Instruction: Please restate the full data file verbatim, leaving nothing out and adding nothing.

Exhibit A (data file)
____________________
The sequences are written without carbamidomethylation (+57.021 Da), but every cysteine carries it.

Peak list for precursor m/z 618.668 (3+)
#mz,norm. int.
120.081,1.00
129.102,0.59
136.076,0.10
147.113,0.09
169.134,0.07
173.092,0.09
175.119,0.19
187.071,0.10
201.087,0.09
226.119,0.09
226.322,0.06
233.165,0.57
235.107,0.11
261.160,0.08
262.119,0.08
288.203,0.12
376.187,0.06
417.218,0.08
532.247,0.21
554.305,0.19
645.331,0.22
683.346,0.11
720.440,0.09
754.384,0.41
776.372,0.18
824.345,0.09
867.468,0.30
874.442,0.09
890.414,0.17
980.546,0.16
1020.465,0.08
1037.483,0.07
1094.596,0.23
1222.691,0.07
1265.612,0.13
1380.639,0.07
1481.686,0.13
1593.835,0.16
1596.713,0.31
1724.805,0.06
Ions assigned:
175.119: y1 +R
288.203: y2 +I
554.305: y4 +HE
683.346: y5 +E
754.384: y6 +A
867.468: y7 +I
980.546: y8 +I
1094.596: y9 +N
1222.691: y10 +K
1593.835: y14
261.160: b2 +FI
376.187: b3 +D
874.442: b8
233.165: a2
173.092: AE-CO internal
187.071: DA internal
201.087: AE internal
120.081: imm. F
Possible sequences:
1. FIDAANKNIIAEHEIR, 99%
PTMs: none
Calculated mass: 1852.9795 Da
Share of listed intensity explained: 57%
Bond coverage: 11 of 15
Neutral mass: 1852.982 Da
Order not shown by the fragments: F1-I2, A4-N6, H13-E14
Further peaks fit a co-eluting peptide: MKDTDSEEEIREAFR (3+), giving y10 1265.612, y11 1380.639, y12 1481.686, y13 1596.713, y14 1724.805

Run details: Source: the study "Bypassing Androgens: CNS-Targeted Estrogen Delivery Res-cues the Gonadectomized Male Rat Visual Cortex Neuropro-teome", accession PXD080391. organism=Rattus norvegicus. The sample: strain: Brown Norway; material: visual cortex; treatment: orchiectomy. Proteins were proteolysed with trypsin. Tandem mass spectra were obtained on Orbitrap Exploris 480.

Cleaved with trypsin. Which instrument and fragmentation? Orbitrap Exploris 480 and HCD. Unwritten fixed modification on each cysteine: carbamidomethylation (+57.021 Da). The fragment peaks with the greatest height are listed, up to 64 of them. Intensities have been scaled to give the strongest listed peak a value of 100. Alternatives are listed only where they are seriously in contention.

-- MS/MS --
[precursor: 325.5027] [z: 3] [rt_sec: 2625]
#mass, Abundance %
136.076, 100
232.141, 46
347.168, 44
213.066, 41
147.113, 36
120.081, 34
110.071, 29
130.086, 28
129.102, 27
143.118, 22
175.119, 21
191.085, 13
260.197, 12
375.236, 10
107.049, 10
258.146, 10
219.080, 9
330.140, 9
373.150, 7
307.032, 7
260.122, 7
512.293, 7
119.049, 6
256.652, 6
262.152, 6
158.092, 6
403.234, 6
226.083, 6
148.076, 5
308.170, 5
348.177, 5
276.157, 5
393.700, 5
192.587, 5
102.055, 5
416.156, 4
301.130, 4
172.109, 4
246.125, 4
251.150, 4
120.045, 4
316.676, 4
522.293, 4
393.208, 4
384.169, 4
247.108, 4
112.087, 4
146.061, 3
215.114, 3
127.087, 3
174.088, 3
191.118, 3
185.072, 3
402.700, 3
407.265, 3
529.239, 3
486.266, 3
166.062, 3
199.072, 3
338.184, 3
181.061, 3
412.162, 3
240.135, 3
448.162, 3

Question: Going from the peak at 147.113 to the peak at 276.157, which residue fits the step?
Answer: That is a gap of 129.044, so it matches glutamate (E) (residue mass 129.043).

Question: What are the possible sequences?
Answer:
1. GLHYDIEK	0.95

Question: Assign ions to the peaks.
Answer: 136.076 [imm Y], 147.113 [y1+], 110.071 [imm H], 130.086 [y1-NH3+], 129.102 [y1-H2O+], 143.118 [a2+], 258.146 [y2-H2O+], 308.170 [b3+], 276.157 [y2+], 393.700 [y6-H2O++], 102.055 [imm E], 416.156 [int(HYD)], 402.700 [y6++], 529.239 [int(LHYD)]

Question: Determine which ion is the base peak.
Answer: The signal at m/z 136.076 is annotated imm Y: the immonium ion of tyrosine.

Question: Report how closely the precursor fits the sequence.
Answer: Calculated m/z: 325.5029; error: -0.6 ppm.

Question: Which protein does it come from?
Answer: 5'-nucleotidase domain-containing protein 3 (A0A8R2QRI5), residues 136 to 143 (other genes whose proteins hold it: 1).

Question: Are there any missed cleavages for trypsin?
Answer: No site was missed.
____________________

The sequences are written without carbamidomethylation (+57.021 Da), but every cysteine carries it.

Peak list for precursor m/z 618.668 (3+)
#mz,norm. int.
120.081,1.00
129.102,0.59
136.076,0.10
147.113,0.09
169.134,0.07
173.092,0.09
175.119,0.19
187.071,0.10
201.087,0.09
226.119,0.09
226.322,0.06
233.165,0.57
235.107,0.11
261.160,0.08
262.119,0.08
288.203,0.12
376.187,0.06
417.218,0.08
532.247,0.21
554.305,0.19
645.331,0.22
683.346,0.11
720.440,0.09
754.384,0.41
776.372,0.18
824.345,0.09
867.468,0.30
874.442,0.09
890.414,0.17
980.546,0.16
1020.465,0.08
1037.483,0.07
1094.596,0.23
1222.691,0.07
1265.612,0.13
1380.639,0.07
1481.686,0.13
1593.835,0.16
1596.713,0.31
1724.805,0.06
Ions assigned:
175.119: y1 +R
288.203: y2 +I
554.305: y4 +HE
683.346: y5 +E
754.384: y6 +A
867.468: y7 +I
980.546: y8 +I
1094.596: y9 +N
1222.691: y10 +K
1593.835: y14
261.160: b2 +FI
376.187: b3 +D
874.442: b8
233.165: a2
173.092: AE-CO internal
187.071: DA internal
201.087: AE internal
120.081: imm. F
Possible sequences:
1. FIDAANKNIIAEHEIR, 99%
PTMs: none
Calculated mass: 1852.9795 Da
Share of listed intensity explained: 57%
Bond coverage: 11 of 15
Neutral mass: 1852.982 Da
Order not shown by the fragments: F1-I2, A4-N6, H13-E14
Further peaks fit a co-eluting peptide: MKDTDSEEEIREAFR (3+), giving y10 1265.612, y11 1380.639, y12 1481.686, y13 1596.713, y14 1724.805

Run details: Source: the study "Bypassing Androgens: CNS-Targeted Estrogen Delivery Res-cues the Gonadectomized Male Rat Visual Cortex Neuropro-teome", accession PXD080391. organism=Rattus norvegicus. The sample: strain: Brown Norway; material: visual cortex; treatment: orchiectomy. Proteins were proteolysed with trypsin. Tandem mass spectra were obtained on Orbitrap Exploris 480.

Cleaved with trypsin. Which instrument and fragmentation? Orbitrap Exploris 480 and HCD. Unwritten fixed modification on each cysteine: carbamidomethylation (+57.021 Da). The fragment peaks with the greatest height are listed, up to 64 of them. Intensities have been scaled to give the strongest listed peak a value of 100. Alternatives are listed only where they are seriously in contention.

-- MS/MS --
[precursor: 325.5027] [z: 3] [rt_sec: 2625]
#mass, Abundance %
136.076, 100
232.141, 46
347.168, 44
213.066, 41
147.113, 36
120.081, 34
110.071, 29
130.086, 28
129.102, 27
143.118, 22
175.119, 21
191.085, 13
260.197, 12
375.236, 10
107.049, 10
258.146, 10
219.080, 9
330.140, 9
373.150, 7
307.032, 7
260.122, 7
512.293, 7
119.049, 6
256.652, 6
262.152, 6
158.092, 6
403.234, 6
226.083, 6
148.076, 5
308.170, 5
348.177, 5
276.157, 5
393.700, 5
192.587, 5
102.055, 5
416.156, 4
301.130, 4
172.109, 4
246.125, 4
251.150, 4
120.045, 4
316.676, 4
522.293, 4
393.208, 4
384.169, 4
247.108, 4
112.087, 4
146.061, 3
215.114, 3
127.087, 3
174.088, 3
191.118, 3
185.072, 3
402.700, 3
407.265, 3
529.239, 3
486.266, 3
166.062, 3
199.072, 3
338.184, 3
181.061, 3
412.162, 3
240.135, 3
448.162, 3

Question: Going from the peak at 147.113 to the peak at 276.157, which residue fits the step?
Answer: That is a gap of 129.044, so it matches glutamate (E) (residue mass 129.043).

Question: What are the possible sequences?
Answer:
1. GLHYDIEK	0.95

Question: Assign ions to the peaks.
Answer: 136.076 [imm Y], 147.113 [y1+], 110.071 [imm H], 130.086 [y1-NH3+], 129.102 [y1-H2O+], 143.118 [a2+], 258.146 [y2-H2O+], 308.170 [b3+], 276.157 [y2+], 393.700 [y6-H2O++], 102.055 [imm E], 416.156 [int(HYD)], 402.700 [y6++], 529.239 [int(LHYD)]

Question: Determine which ion is the base peak.
Answer: The signal at m/z 136.076 is annotated imm Y: the immonium ion of tyrosine.

Question: Report how closely the precursor fits the sequence.
Answer: Calculated m/z: 325.5029; error: -0.6 ppm.

Question: Which protein does it come from?
Answer: 5'-nucleotidase domain-containing protein 3 (A0A8R2QRI5), residues 136 to 143 (other genes whose proteins hold it: 1).

Question: Are there any missed cleavages for trypsin?
Answer: No site was missed.